the top of the case upside down and drop the felt
inside. Now comes the tricky part — fastening the
fabric in place. You can’t simply use glue, cement,
or epoxy because alcohol eventually dissolves
virtually every adhesive.
A better solution is to pin the felt against the top
using a wire screen. Cut the screen so that it is 2-3
cm (about 1") wider than the felt, and use a pair
of pliers to bend down the four sides. Press the felt
down, and then delicately staple the wire frame in
place using ordinary office staples. (Figs. B and C)
Finally, to block out all of those track-destroying
air currents, you need to seal all of the wood/glass
joints with silicone. Run a bead of caulking along
all of the joints inside and out, and then spread the
silicone smooth with your finger. Let the silicone set
up overnight before testing your chamber.
That’s it. You’re done.
ENTER THE SUBATOMIC UNIVERSE
Place the bottom of the chamber directly on top of a
block of freshly cut dry ice (Fig. D). You want the
entire bottom surface to come to the same temperature. (Any variation will cause air currents to
flow inside the chamber and obliterate your tracks.)
So if the chamber is larger than the block of dry
ice, you’ll need to create a tile of four blocks, and
then center the chamber on that. As before, wrap
exposed dry ice with a towel to prevent smoking.
NOTE: If your supplier gives you irregular
hunks of dry ice, you’ll need to create a dry
ice and alcohol bath. First, wrap the dry ice
chunks in a towel and pulverize with a hammer.
Next, dump the pulverized pieces into a plastic
kitchen trash bag. Lay the bag on top of a
doubled towel to provide insulation, and pour
in several cups of isopropyl (rubbing) alcohol.
(You’ll waste less dry ice if you chill the alcohol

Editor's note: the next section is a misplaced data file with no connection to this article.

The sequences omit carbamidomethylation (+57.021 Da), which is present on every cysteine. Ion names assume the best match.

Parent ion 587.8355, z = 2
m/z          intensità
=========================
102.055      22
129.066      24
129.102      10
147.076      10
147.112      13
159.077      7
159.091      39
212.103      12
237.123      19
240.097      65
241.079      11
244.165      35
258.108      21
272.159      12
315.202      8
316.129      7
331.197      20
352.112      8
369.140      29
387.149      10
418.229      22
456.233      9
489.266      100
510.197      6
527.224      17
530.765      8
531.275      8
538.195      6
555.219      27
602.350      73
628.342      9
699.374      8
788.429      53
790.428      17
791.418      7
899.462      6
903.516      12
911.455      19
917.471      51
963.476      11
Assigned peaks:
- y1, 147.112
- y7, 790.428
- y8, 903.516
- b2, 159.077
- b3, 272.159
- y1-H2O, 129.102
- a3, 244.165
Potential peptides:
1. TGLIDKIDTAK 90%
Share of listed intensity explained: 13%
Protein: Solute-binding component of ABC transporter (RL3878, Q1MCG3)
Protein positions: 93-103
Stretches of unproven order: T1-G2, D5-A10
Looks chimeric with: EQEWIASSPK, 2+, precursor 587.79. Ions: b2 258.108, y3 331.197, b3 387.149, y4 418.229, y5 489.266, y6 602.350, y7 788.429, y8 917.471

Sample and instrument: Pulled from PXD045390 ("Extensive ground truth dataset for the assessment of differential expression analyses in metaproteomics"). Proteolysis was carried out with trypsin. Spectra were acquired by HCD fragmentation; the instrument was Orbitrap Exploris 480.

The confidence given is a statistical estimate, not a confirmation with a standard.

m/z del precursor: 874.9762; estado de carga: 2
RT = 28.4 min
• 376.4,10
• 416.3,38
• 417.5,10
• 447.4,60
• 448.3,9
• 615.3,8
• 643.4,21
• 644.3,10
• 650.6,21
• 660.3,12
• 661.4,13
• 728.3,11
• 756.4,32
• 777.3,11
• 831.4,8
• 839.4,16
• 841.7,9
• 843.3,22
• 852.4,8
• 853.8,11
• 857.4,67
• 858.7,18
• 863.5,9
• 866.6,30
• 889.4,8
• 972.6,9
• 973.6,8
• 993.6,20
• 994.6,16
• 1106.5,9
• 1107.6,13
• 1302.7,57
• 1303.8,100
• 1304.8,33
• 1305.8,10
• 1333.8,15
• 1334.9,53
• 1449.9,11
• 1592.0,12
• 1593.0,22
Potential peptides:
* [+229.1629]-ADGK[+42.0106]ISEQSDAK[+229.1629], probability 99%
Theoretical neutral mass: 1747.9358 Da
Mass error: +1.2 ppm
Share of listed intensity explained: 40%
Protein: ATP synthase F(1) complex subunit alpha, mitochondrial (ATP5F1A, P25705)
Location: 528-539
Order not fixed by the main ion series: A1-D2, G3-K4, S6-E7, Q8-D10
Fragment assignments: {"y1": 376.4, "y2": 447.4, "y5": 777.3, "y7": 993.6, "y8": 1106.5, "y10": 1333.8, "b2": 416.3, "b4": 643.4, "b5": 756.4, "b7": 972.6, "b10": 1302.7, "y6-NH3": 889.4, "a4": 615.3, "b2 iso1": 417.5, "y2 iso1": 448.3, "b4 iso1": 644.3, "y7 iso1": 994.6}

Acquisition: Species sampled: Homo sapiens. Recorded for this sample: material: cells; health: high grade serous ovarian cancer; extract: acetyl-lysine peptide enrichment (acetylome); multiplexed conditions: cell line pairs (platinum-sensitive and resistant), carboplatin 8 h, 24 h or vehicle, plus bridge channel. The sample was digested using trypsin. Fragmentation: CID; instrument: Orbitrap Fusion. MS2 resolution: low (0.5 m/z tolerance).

in your freezer first.) Then wet the top of the
bag with alcohol to provide a conductive seal,
and press the bottom of the chamber onto
the bag. This will chill the chamber nicely and
avoids the mess and alcohol fumes of a traditional alcohol and dry ice bath.
Next, fully charge the top pad of felt with alcohol
and evenly moisten — do not saturate — the bottom
pad. The alcohol on the bottom helps conduct heat
out of the chamber and hastens the formation of
the cloud. For this, you’ll want the highest concentration of alcohol you can find. Go to your local auto
supply store and purchase a bottle of Iso-Heat. This
product is used to remove water from fuel lines and,
as it turns out, is pure anhydrous isopropyl alcohol.
Now close up the chamber and wait. It will take a
while for all the dust in the air inside to settle out
and for the temperatures of the different parts of the
chamber to equalize. The show will start in about
20 minutes and it will go on for hours.
To see it, turn out the room lights. Then shine
a very bright column of light in from one side. A
bright flashlight will work, but the batteries soon
give out. I use the light from an LCD projector. The
placement of the light is absolutely critical. The
light must shine across the bottom of the chamber
where the droplets are forming, and you must position your head low and at a steep angle relative to
the light. Experiment a bit to find the positions that
best illuminate the chamber and provide the most
After the chamber has reached equilibrium, droplets will form very fast near the bottom and less so
as you move up. The top of the cloud will be about
4cm above the bottom. That’s where you want to
focus your attention, where the wispy telltale tracks
you are looking for will suddenly spring into being.
Their appearance, like tiny ghosts dashing through
a fog, is something out of Harry Potter.
If you measure their rate and directions, you can
learn a great deal. Consider adding a digital camera, shooting either through one side of the case,
or through a hole cut in the felt and wire screen on
the top. Take a steady march of images and keep
only those that happen to capture a track. Long,
straight, and slender tracks are most likely made
by muons. Thick, stubby tracks that start and stop
inside the chamber are created by alpha particles.
Their rate will let you set an upper limit on large
radioactive nuclei in your environment, like radon.
Once you’ve astonished yourself, make plans to
show your chamber to every person you possibly
can. No demonstration I know is better able to get
people excited about science than this one.
Dr. Shawn (Shawn Carlson, Ph. D.) is a former columnist for
Scientific American, and the only person ever to win a MacArthur Fellowship for science education. He is the creator of
the Society for Amateur Scientists ( sas.org), Super Science
Fair Support Center ( scifair.org), and Labrats ( labrats.org).